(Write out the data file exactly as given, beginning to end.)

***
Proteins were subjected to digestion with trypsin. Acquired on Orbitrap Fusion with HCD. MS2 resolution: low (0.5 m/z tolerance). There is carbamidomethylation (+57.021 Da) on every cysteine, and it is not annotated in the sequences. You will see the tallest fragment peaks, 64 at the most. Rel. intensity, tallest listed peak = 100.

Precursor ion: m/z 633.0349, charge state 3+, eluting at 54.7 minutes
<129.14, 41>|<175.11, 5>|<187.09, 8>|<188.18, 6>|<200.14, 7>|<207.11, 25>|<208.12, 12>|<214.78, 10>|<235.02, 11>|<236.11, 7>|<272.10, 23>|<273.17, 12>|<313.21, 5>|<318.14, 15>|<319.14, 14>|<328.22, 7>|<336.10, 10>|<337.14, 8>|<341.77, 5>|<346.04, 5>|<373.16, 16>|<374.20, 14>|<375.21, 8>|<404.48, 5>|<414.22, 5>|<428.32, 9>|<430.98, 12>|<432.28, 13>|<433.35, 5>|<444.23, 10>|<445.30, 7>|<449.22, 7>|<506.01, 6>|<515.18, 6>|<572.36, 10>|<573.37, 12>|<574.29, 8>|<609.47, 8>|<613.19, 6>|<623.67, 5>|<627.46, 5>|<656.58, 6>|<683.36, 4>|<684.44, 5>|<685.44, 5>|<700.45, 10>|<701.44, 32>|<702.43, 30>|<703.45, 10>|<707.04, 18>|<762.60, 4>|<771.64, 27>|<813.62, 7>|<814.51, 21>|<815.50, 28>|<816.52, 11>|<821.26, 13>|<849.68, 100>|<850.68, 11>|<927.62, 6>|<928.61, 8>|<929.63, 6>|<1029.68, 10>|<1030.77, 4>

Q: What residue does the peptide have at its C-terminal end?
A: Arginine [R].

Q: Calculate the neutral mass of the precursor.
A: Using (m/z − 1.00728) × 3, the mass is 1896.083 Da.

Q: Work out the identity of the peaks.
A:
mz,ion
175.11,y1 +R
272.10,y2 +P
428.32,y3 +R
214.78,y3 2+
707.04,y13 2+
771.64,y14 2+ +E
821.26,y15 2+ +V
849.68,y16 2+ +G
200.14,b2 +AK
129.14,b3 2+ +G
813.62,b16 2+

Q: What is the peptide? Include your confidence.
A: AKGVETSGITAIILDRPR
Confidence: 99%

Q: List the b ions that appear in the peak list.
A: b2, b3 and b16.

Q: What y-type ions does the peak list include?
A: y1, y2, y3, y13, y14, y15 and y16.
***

Proteins were subjected to digestion with trypsin. Acquired on Orbitrap Fusion with HCD. MS2 resolution: low (0.5 m/z tolerance). There is carbamidomethylation (+57.021 Da) on every cysteine, and it is not annotated in the sequences. You will see the tallest fragment peaks, 64 at the most. Rel. intensity, tallest listed peak = 100.

Precursor ion: m/z 633.0349, charge state 3+, eluting at 54.7 minutes
<129.14, 41>|<175.11, 5>|<187.09, 8>|<188.18, 6>|<200.14, 7>|<207.11, 25>|<208.12, 12>|<214.78, 10>|<235.02, 11>|<236.11, 7>|<272.10, 23>|<273.17, 12>|<313.21, 5>|<318.14, 15>|<319.14, 14>|<328.22, 7>|<336.10, 10>|<337.14, 8>|<341.77, 5>|<346.04, 5>|<373.16, 16>|<374.20, 14>|<375.21, 8>|<404.48, 5>|<414.22, 5>|<428.32, 9>|<430.98, 12>|<432.28, 13>|<433.35, 5>|<444.23, 10>|<445.30, 7>|<449.22, 7>|<506.01, 6>|<515.18, 6>|<572.36, 10>|<573.37, 12>|<574.29, 8>|<609.47, 8>|<613.19, 6>|<623.67, 5>|<627.46, 5>|<656.58, 6>|<683.36, 4>|<684.44, 5>|<685.44, 5>|<700.45, 10>|<701.44, 32>|<702.43, 30>|<703.45, 10>|<707.04, 18>|<762.60, 4>|<771.64, 27>|<813.62, 7>|<814.51, 21>|<815.50, 28>|<816.52, 11>|<821.26, 13>|<849.68, 100>|<850.68, 11>|<927.62, 6>|<928.61, 8>|<929.63, 6>|<1029.68, 10>|<1030.77, 4>

Q: What residue does the peptide have at its C-terminal end?
A: Arginine [R].

Q: Calculate the neutral mass of the precursor.
A: Using (m/z − 1.00728) × 3, the mass is 1896.083 Da.

Q: Work out the identity of the peaks.
A:
mz,ion
175.11,y1 +R
272.10,y2 +P
428.32,y3 +R
214.78,y3 2+
707.04,y13 2+
771.64,y14 2+ +E
821.26,y15 2+ +V
849.68,y16 2+ +G
200.14,b2 +AK
129.14,b3 2+ +G
813.62,b16 2+

Q: What is the peptide? Include your confidence.
A: AKGVETSGITAIILDRPR
Confidence: 99%

Q: List the b ions that appear in the peak list.
A: b2, b3 and b16.

Q: What y-type ions does the peak list include?
A: y1, y2, y3, y13, y14, y15 and y16.